The US failure to approve governance reforms at the IMF is what led China to create the Asian Infrastructure Investment Bank. Ben Bernanke is the latest prominent voice to employ this narrative. With China as the primary beneficiary of reforms that would have shifted voting power from Europe toward emerging-market countries within the IMF, the failure of the US Congress to act motivated the Chinese and 56 other countries to do something. And that something is the AIIB.
As much as this storyline might be useful in prodding the US Congress to do the right thing on IMF reform, it is also almost certainly wrong. And wrong in ways that matter.
The basic problem with the “AIIB is about the IMF” narrative is that the IMF is not a development bank. The AIIB will do what the World Bank and Asian Development Bank do, which is not what the IMF does. China did not choose to lead a multilateral effort to create a rival to the IMF. Rather, it created the AIIB for a specific purpose: to expand the pool of multilateral capital available for infrastructure investments in the developing world.
Ok, but what about China’s frustration over the governance of institutions like the IMF and World Bank? Here, it’s important not to lump the two Bretton Woods institutions together. In fact, the governance reforms that have stalled at the IMF because of congressional inaction were actually approved for the World Bank by Congress in 2012. As a result, China is now the third largest shareholder in the bank (behind the United States and Japan) and remains one of the institution’s largest borrowers. This position as large shareholder and borrower arguably gives the country a unique degree of influence within the institution in ways that belie claims that China is deeply frustrated by its standing in the World Bank.
Yet, where Bernanke and others might be wrong in attributing the AIIB directly to IMF governance reform, they are right in focusing on the role of the United States. By all means, the US Congress should act on IMF reform for all of the reasons that have been exhaustively detailed during the five years since the IMF deal was struck.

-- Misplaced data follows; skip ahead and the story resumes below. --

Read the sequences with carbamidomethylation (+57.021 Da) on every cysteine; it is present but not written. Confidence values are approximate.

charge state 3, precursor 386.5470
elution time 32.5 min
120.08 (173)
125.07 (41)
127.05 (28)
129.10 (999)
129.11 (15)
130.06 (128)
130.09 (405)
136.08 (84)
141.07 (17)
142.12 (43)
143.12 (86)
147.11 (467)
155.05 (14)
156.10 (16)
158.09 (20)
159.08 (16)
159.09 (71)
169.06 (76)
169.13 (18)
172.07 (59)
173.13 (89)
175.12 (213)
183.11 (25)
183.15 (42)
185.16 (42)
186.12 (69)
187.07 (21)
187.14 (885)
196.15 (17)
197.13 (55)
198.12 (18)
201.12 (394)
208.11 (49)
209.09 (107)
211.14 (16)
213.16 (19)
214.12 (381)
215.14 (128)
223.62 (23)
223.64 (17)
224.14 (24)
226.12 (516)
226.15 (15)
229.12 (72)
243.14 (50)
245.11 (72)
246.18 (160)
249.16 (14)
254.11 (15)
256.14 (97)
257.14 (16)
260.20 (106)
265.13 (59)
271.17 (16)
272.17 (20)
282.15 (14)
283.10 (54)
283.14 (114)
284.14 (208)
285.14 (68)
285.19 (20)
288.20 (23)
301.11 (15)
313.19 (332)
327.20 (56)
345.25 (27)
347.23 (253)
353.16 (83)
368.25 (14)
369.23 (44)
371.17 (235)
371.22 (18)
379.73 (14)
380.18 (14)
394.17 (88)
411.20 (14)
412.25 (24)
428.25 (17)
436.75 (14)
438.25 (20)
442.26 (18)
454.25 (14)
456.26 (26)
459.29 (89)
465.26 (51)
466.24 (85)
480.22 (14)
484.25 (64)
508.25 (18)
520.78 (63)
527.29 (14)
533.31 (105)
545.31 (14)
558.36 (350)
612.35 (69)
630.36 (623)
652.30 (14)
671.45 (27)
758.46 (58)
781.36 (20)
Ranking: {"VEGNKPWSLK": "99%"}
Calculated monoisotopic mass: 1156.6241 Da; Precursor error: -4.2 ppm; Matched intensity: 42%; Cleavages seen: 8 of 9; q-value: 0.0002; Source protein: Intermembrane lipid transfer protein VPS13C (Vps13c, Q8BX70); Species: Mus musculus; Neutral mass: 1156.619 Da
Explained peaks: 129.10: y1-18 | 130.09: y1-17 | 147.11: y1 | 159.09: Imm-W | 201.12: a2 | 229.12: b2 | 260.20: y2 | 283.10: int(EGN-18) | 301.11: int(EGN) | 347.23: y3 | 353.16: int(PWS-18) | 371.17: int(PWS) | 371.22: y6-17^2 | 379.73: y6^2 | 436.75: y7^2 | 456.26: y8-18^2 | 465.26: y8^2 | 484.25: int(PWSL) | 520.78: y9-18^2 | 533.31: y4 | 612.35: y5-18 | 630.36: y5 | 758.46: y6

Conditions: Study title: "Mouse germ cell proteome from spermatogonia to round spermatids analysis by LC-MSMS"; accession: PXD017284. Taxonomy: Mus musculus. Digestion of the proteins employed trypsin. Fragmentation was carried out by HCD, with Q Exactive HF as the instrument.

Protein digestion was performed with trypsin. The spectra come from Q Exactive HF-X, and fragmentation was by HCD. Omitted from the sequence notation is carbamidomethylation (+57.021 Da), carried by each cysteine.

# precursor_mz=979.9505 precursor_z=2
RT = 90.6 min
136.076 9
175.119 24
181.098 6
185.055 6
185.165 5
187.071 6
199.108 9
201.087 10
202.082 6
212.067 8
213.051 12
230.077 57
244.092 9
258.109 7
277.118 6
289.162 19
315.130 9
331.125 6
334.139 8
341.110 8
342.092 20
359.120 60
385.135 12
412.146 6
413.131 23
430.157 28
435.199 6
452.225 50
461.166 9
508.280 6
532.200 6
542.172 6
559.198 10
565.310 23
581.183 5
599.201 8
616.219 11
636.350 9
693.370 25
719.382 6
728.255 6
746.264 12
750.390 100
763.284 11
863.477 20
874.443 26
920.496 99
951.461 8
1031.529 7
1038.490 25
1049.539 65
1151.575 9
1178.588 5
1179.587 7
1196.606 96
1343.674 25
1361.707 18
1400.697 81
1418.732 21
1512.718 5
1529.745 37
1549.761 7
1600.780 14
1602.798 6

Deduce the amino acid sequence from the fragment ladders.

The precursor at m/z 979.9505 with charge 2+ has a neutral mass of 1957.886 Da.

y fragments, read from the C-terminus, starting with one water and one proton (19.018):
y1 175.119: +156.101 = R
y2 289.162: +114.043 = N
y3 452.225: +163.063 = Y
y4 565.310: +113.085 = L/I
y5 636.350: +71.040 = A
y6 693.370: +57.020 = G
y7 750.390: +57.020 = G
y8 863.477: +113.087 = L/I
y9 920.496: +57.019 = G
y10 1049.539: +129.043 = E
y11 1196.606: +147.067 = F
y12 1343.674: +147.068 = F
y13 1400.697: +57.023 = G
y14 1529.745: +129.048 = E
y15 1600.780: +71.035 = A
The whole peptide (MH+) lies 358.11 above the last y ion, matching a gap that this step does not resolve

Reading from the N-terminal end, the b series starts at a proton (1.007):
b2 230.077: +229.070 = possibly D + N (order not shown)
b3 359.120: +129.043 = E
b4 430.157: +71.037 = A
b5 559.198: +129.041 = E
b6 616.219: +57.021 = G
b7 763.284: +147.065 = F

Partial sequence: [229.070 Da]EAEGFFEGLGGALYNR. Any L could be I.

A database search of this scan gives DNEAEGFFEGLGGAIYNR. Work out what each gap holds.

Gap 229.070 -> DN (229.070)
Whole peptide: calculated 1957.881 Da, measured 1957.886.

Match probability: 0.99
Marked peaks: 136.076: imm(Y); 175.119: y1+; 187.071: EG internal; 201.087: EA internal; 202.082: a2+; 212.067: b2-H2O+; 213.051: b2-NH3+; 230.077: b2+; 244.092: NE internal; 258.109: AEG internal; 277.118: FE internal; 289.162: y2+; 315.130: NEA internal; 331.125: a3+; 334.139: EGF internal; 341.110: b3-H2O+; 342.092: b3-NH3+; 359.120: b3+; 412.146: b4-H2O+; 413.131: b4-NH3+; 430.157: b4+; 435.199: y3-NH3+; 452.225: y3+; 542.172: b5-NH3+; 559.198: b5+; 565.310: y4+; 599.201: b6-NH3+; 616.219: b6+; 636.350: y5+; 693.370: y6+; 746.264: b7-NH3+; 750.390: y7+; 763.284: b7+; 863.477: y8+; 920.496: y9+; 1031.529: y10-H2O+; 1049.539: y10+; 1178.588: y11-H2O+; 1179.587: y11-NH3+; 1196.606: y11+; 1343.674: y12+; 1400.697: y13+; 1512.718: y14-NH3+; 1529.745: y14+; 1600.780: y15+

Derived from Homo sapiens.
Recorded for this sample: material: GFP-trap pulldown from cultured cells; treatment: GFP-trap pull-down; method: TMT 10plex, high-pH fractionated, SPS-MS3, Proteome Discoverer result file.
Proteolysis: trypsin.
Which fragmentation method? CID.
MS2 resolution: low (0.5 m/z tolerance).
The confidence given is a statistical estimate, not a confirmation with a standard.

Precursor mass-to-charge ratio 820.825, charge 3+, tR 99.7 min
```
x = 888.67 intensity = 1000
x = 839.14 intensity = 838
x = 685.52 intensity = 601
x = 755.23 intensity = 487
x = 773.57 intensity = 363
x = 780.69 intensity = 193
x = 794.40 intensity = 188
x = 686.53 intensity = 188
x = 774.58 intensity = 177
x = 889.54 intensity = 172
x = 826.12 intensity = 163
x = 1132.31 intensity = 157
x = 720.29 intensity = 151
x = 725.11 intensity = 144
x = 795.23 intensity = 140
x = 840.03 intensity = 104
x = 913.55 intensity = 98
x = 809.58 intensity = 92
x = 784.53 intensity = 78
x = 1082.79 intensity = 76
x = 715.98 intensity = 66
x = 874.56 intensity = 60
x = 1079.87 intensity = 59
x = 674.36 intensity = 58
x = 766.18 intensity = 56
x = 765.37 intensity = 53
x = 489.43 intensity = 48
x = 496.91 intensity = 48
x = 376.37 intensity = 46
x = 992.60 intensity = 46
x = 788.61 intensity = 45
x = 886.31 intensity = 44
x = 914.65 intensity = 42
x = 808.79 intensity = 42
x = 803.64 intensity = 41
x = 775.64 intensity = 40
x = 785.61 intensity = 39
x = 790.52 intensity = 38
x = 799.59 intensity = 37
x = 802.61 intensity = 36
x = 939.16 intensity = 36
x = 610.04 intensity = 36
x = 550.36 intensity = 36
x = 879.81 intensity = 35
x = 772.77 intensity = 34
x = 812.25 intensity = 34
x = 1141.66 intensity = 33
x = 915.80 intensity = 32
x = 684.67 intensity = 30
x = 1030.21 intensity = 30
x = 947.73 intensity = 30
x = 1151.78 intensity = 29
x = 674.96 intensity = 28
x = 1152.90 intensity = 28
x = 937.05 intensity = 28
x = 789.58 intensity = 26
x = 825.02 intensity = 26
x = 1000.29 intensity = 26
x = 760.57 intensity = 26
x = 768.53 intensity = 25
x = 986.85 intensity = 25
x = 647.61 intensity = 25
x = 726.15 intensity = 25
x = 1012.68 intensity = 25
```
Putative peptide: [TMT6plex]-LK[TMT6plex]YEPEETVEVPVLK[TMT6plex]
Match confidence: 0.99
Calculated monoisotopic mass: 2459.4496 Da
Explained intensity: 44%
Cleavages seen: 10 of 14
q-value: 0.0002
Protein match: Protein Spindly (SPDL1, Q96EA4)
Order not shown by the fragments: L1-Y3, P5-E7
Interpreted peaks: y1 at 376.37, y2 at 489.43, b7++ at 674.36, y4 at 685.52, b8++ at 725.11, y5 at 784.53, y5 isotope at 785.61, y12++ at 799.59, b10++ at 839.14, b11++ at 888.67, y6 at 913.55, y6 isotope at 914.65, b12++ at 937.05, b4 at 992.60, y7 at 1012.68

But if the United States wants to respond directly to the rise of the AIIB, then the Obama administration and Congress will need to shift their focus. Yes, further progress on World Bank governance reform will be helpful and necessary in the years ahead, but the United States has less to give here than do key European countries.
Instead, what the United States can provide through existing multilateral development banks (MDBs) such as the World Bank and Asian Development Bank is the same thing the Chinese are now providing through the AIIB: more capital for infrastructure spending. This is hardly a secret. China and other emerging-market countries have been calling for more capital at the World Bank and ADB for years, and the US-supported capital increases of 2010 have not kept pace with the demand for infrastructure spending.
Unfortunately, the United States has been the voice of opposition when it comes to calls for more MDB capital. But if the United States wants to limit the ambitions of emergent development institutions like the AIIB where US influence is limited, then it has to demonstrate greater ambition in the existing MDBs. The United States can choose to forge a pro-development partnership with China through the MDBs (old and new), or it can continue to stand on the sidelines as China pursues new partnerships elsewhere.
Congress could pass IMF reform tomorrow, and the United States would still be facing this critical choice in the world of the MDBs.